‘The voice of the child’ has thankfully become embedded as a vital concept in our family courts. After all, children are the subject of each case so it would be surprising if their voice was anything but central. However, the fact that we need to reinforce this concept with conferences, papers and pilot projects, shows that special efforts need to be made in every case to make sure the child’s voice is heard loud and clear.
The importance of getting it right is reinforced with virtually every tragedy reported. Becky Watts, the 16 year old in Bristol murdered by her step-brother, told a child psychologist she was afraid of him. The mother of 14 year old Breck Bednar told police she was worried her son was being groomed by a man he had met through a video gaming website. The man killed Breck. Children and their safe carers do often tell those in authority of their fears and concerns. You often only get one chance to listen properly and act upon what you hear. If you don’t act,a child loses hope of being heard. It is a grave and ever-present professional responsibility, and it is why we have to make sure that our safeguarding culture and awareness remains at the top of the Cafcass mind-set and of other agencies protecting children.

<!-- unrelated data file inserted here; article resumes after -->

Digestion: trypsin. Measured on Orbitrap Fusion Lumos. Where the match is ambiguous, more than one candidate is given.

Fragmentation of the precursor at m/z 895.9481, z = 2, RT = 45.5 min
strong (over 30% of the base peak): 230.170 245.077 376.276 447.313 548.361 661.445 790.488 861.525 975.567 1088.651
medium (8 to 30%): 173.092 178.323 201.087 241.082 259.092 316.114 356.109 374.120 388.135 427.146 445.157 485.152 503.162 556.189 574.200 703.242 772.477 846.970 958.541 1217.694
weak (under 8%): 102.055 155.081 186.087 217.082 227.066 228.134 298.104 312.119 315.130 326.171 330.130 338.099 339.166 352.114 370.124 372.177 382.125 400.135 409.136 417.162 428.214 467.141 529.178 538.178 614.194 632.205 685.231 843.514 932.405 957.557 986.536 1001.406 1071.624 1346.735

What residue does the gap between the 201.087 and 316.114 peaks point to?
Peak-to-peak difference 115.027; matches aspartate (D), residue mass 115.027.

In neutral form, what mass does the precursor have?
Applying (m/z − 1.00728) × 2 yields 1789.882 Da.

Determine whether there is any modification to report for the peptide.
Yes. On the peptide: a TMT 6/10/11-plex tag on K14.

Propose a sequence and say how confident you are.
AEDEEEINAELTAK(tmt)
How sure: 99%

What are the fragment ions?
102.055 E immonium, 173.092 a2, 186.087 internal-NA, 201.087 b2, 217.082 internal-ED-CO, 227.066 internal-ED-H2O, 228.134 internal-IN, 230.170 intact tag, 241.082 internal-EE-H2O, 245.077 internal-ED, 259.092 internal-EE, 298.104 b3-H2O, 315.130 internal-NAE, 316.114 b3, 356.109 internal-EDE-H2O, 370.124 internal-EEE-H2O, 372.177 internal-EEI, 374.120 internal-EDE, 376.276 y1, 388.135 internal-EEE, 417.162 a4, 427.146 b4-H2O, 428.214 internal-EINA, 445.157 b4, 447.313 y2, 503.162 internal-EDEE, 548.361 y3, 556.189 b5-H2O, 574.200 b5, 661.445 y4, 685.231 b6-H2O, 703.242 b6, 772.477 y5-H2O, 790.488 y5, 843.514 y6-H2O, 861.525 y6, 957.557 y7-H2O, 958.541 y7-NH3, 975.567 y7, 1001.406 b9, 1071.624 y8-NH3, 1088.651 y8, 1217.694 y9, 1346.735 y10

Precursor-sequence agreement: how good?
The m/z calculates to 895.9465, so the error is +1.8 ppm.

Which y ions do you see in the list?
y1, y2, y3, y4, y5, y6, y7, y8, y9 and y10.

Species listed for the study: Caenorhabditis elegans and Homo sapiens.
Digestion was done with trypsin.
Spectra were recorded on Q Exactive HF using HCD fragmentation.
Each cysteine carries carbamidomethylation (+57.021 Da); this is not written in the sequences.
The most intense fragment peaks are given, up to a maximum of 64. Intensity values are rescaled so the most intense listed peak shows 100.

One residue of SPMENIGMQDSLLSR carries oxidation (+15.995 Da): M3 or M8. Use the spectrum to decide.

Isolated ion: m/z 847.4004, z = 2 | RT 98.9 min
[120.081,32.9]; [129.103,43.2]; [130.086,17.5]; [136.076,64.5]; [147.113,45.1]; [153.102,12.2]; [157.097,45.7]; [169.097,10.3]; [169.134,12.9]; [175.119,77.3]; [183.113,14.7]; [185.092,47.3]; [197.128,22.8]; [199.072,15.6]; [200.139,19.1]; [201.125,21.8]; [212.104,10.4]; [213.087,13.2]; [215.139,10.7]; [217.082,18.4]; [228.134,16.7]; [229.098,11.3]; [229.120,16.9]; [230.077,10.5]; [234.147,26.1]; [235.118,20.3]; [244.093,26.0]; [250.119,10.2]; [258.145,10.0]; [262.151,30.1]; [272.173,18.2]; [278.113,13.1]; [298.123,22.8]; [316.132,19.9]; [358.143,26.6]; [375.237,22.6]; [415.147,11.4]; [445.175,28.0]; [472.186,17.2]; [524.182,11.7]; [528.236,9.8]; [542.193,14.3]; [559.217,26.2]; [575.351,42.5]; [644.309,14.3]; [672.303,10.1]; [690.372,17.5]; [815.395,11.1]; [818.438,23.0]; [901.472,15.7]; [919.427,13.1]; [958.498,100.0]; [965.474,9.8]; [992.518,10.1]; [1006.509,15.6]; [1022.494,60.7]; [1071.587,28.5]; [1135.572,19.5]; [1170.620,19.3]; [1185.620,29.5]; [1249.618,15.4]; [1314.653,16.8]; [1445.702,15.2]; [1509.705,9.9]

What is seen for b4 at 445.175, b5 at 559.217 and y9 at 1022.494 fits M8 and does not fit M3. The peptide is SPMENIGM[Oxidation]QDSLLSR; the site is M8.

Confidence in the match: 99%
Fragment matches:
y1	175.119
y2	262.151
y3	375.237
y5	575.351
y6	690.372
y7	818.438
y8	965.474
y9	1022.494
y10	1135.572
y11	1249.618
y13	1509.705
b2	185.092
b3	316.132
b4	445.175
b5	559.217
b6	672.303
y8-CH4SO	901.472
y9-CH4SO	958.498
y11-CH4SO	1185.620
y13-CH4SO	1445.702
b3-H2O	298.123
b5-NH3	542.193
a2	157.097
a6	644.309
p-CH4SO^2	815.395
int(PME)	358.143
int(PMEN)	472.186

Children’s voices can be heard in a number of ways. Some children prefer their story to be told by others, as long as it is true. Others want to express it directly. Yet more have alternative stories and narratives to tell – depending on their audience. It may be a story true and false in equal measure or a wholly invented story for one reason or another. Adults of course are the same, which makes the assessment of risk and reality hard.
To increase the success of risk assessments, there is no substitute for spending time with children to understand them – despite the many constraints on the time we have.
That and piecing together the child’s life and story through information and intelligence from those who know them well and can see them objectively. This is especially important as children can be defined in terms of a manifest set of problems, yet those problems may disappear when the child is in another setting or another group of people.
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